Terrell Davis doesn't consider himself a vindictive person. That's why he refuses to gloat now that his doubters have been proven wrong. That's why he bit his tongue the last time he saw Ray Goff.
This was just over a year ago. Davis, then a rookie running back with the Denver Broncos, was back in Athens during a bye week to see his old Georgia mates play Florida.
Maybe an hour or so before kickoff, Davis made his way to the locker-room area at Sanford Stadium. The Bulldogs were headed to a team meeting, but several players stopped to chat with Davis. So did several assistant coaches.
Then Goff came around the corner. Davis looked up. For a brief moment his eyes met those of his former head coach, the man he felt tried to sabotage his professional career. One can only imagine the figurative daggers flying in either direction right then.
"I didn't say anything to him because I knew if I did it would be real rude," Davis says Thursday from Denver. "I wanted to yell out and say, `Look, Goff. See me now?' But I couldn't do that."
Instead, Goff turned his head, pretended he didn't see Davis and sauntered past without breaking stride.
Time passes. Situations change. But painful memories stick with you.
For three years Davis and Goff butted heads. The transfer from Long Beach State had a world of ability, but it rarely translated into production.
The native San Diegan sat behind Lincolnton's Garrison Hearst in 1992, then could manage just 1,269 yards combined his final two seasons. Davis' senior year, things got ugly. Groin and hamstring injuries kept him on the sidelines much of the time. Goff thought Davis was soft.
Davis says the former Georgia coach would mock him at every opportunity, often in front of other players.
"Real derogatory stuff," Davis says.
When NFL scouts came around, Davis claims, Goff would steer them elsewhere. Goff locked up the film room when they wanted to see Davis' few highlights. He badmouthed the gifted back who had done so little to save the coach's job.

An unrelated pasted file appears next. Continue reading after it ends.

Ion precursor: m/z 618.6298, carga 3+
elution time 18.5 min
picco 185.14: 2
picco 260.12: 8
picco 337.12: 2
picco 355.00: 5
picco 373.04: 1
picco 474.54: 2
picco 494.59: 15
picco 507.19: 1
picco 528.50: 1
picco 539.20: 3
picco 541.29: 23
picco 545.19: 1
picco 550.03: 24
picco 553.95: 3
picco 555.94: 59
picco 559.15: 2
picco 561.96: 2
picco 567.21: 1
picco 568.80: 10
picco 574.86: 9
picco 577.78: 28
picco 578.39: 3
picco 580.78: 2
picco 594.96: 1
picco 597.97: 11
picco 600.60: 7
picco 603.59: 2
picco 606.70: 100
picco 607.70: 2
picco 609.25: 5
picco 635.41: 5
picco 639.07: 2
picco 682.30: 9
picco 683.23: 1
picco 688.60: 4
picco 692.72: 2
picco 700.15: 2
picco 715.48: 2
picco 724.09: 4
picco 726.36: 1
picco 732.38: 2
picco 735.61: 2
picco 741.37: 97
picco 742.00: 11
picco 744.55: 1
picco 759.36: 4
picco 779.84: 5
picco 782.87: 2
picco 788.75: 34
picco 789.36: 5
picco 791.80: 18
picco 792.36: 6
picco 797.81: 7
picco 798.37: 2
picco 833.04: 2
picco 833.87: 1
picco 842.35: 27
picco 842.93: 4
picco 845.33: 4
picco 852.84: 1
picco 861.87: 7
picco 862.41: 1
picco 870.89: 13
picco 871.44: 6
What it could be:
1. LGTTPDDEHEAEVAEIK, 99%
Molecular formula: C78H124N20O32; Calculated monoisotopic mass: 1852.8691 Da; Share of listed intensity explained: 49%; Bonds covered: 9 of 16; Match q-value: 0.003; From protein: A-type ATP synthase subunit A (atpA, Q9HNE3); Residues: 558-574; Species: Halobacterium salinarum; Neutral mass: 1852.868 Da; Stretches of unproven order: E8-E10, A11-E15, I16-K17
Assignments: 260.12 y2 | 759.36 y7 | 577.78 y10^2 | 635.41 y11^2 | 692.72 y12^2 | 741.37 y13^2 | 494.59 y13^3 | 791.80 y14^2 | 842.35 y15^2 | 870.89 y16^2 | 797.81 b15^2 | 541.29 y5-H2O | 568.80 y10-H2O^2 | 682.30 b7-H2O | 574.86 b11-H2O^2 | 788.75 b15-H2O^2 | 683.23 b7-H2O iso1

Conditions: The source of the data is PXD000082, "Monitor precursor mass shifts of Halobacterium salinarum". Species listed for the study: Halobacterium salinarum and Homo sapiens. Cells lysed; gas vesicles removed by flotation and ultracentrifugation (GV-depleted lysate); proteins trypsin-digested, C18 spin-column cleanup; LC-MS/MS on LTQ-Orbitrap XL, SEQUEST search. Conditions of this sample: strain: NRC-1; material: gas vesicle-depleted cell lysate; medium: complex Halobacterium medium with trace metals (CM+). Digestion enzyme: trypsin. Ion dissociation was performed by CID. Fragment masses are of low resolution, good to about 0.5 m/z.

Davis says a scout told him what Goff said about him.
"It," says Davis, "was something like, `Yeah, he's all right, but he won't make it. He won't cut the mustard."'
It should be noted that Davis had an awful showing at the NFL Scouting Combine. His 40-yard dash could have been timed with an hourglass, his broad jumping was brutal. That, combined with Goff's kibosh, helped Davis last for six rounds and 196 picks before Denver finally took a flier.
Eighteen months later, Davis has made a lot of people - including the ex-Georgia coach - look silly. His 979 rushing yards lead the entire NFL. Sunday against the Chicago Bears, Davis almost certainly will notch his second straight 1,000-yard season.
The Broncos are 8-1, rolling. Davis even has a new contract that suits his status - five years, $6.8 million. It would be easy for him to gloat. Instead, he expresses sadness.
"It was always a strange relationship with Coach Goff," Davis says. "To this day I still don't know why. Maybe it was because I was from California. Or he saw me as a person who was nonchalant. I don't know, but for whatever reason, we never really clicked."
Look, Goff. See him now?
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